- First chapter = all flashback. Hoo boy, it was violent, graphic, and awful. It was detailed. And it had zero emotional anchor to the story since I came right out of the gate with That Terrible Thing That Happened In The Past. Never say never, but in general flashbacks/past emotional traumas can be noodled throughout the story 99% of the time.
- First chapter = all massive infodump. Explainy-explainerton here, going into minutiae of a character’s day/occupation/dietary habits, and nothing really happened. No one – NO ONE – wants to hear about that, no matter how skillfully I described their morning bathroom routine.
- The piece de resistance: flashback PLUS infodump. Oooo. Ahh. Because if those two crutches don’t work separately, they’ll work great together, right? Right?? (hint: not right) Also: no one wants to read a 30 page opening chapter, which is what it takes to fit both burly flashback plus morning shave-and-shower routine.
- No one meets until Chapter 4. Also not good. In the romance genre, we need those main characters to have their meet-cute/meet-crazy/meet-scary in the first chapter, not (as I once did) 60+ pages into the book after aforementioned flashback + infodumping occurs. Maybe they could meet in the second chapter, tops, but only if you’re a super famous/established writer whose legions of fans will tolerate wading through more than 25 pages before the Interesting Meeting Happens. (This error/advice is more specific to romance. I’ve seen literary fiction and fantasy/sci-fi where this rule does not apply and that works just fine. YMMV.)
- Thinking/saying/doing repetition habit-tic. I didn’t pick up that I had this tendency until I saw it happen in a really good writer’s book, and it drove me nuts. Then I went back to my first manuscript (which has since been burned in effigy and no, it was never published and never will be – it was probably the worst book ever written in the history of books) and found too many instances of this habit. Here’s what happens: The character first thinks something internally, then says it in dialogue, and finally then goes and does the thing they thought and spoke about. In case you’re wondering, that would be the opposite of deep POV if I broadcast the character’s actions and motivations like that. It’s the writing equivalent of bludgeoning the reader over the head with The Obvious.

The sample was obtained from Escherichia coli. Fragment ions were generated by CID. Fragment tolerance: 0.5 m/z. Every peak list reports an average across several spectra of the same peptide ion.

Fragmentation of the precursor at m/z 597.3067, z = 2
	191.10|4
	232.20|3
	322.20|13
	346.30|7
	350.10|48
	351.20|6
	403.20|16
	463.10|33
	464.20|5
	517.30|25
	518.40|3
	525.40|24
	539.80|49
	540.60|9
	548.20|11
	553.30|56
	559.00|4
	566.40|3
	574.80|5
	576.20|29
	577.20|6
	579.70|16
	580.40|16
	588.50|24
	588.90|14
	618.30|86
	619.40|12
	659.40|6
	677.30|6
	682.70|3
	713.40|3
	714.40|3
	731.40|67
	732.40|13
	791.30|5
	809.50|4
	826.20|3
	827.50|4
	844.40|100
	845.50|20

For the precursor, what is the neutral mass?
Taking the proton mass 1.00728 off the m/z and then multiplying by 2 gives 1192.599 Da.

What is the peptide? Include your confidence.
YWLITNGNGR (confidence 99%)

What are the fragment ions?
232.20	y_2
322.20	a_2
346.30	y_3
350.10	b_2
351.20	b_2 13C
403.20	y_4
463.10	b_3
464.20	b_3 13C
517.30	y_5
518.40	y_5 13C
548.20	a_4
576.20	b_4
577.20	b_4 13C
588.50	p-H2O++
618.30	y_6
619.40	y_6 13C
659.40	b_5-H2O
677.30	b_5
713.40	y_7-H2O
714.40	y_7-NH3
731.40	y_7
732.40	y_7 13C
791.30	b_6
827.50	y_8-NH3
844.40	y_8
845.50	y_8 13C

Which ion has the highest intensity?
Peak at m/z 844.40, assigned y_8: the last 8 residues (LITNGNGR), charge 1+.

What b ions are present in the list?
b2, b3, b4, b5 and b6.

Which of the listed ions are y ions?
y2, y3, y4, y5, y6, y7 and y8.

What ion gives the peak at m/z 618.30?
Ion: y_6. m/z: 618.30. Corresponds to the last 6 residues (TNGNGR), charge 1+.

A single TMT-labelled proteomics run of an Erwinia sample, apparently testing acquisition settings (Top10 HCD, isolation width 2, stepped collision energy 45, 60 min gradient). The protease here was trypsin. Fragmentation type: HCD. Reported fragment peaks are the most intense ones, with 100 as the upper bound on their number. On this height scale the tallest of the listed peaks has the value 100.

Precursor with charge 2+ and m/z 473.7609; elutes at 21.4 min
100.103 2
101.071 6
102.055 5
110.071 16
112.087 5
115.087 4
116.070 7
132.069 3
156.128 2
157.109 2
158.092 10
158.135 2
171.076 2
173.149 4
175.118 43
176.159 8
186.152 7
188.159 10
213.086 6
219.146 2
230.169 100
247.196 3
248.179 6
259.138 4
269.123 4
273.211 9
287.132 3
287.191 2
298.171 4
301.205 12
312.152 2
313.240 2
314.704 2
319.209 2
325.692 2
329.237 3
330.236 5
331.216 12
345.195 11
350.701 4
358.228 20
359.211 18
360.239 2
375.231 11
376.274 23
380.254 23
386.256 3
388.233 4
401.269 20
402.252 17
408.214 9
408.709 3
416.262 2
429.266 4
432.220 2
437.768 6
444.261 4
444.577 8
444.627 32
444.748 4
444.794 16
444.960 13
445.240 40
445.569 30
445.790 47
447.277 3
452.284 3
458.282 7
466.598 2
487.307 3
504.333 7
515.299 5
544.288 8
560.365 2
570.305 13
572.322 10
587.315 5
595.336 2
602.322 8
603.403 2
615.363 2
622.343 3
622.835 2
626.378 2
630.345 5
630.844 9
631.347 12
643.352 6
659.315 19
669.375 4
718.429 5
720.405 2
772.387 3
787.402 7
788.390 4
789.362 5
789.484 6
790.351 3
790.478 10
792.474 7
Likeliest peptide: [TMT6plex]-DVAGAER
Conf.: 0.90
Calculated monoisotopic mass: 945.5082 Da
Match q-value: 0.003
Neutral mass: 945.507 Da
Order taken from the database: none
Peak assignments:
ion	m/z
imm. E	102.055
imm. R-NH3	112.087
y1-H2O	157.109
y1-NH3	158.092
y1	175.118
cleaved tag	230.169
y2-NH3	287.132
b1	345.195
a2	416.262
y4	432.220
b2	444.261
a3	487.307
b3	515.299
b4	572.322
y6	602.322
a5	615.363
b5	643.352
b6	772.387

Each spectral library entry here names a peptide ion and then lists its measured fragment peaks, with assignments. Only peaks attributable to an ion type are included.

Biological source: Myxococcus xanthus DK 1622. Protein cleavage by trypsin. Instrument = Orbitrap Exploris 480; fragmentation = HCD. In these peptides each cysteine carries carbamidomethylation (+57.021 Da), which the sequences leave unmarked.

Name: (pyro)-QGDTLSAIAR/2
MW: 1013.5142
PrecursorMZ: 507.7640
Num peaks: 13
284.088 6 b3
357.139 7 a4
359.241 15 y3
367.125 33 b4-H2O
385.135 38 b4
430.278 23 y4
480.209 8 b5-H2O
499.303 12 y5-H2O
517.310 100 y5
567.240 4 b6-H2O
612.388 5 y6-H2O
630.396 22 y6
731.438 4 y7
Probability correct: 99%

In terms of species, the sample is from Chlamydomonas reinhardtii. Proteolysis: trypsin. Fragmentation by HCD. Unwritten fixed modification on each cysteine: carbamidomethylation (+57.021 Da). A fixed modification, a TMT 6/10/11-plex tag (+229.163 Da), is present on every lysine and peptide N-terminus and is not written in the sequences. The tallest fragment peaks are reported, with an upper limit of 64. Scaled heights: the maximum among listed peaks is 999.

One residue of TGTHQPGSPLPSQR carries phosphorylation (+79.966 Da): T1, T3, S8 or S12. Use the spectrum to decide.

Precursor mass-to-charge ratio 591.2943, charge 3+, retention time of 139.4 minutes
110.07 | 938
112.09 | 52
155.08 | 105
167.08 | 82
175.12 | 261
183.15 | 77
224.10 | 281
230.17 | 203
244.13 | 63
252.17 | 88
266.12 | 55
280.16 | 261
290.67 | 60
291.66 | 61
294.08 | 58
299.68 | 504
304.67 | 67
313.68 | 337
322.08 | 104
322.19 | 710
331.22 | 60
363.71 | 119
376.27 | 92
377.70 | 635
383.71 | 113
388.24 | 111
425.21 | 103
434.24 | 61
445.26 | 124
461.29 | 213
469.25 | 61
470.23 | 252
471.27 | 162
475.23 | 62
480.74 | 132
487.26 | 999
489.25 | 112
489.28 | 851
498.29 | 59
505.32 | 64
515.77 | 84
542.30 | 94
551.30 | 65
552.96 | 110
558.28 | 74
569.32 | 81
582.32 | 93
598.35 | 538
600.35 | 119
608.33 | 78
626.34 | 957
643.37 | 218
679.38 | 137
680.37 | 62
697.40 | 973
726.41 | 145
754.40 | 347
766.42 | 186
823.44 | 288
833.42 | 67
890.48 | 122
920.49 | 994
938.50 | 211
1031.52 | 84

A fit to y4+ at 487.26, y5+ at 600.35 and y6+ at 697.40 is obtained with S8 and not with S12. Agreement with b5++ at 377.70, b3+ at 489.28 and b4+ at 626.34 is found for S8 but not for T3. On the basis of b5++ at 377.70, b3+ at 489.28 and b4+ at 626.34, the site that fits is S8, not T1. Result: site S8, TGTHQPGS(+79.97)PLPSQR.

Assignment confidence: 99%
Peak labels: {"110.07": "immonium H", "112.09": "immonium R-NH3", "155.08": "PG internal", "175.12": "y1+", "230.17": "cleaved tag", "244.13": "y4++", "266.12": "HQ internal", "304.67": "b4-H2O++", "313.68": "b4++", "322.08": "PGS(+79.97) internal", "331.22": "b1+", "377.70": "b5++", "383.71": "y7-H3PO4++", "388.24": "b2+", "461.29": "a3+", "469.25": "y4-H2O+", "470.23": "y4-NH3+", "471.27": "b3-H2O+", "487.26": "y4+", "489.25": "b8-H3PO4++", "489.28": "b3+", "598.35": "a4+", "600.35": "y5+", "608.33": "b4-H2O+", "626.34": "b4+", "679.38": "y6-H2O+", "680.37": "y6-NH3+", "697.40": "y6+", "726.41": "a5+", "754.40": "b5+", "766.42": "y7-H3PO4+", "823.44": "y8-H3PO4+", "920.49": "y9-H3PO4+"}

- “Just.” 500+ instances in 1 early manuscript. Just don’t do it.
- F*%#. 300+ page manuscript, at least 4 f*%#’s per page. Per one of my long-suffering editors, I needed to de-f*%# the whole manuscript. Needless to say, word count plummeted after I purged 90% of the cursing.
- Not developing characters before starting the first draft. Trust me when I say going back and redoing a manuscript because an event changes is relatively easy. Redoing a manuscript because you didn’t know anything substantial about your character and their background? Fixing that is really hard. BTDT. Put in the homework early and do that 10-page character interview up front. Get to know them first. Write a few paragraphs of a situation they might find themselves in and how they would typically react. At least figure out what they call their private parts so you’re not having to come up with ten other ways to say “peen” in the manuscript.
- Writing to market. I once tried to write something I thought would be popular but it wasn’t something I enjoyed writing. It was glaringly obvious how crappy that manuscript was. Trash can.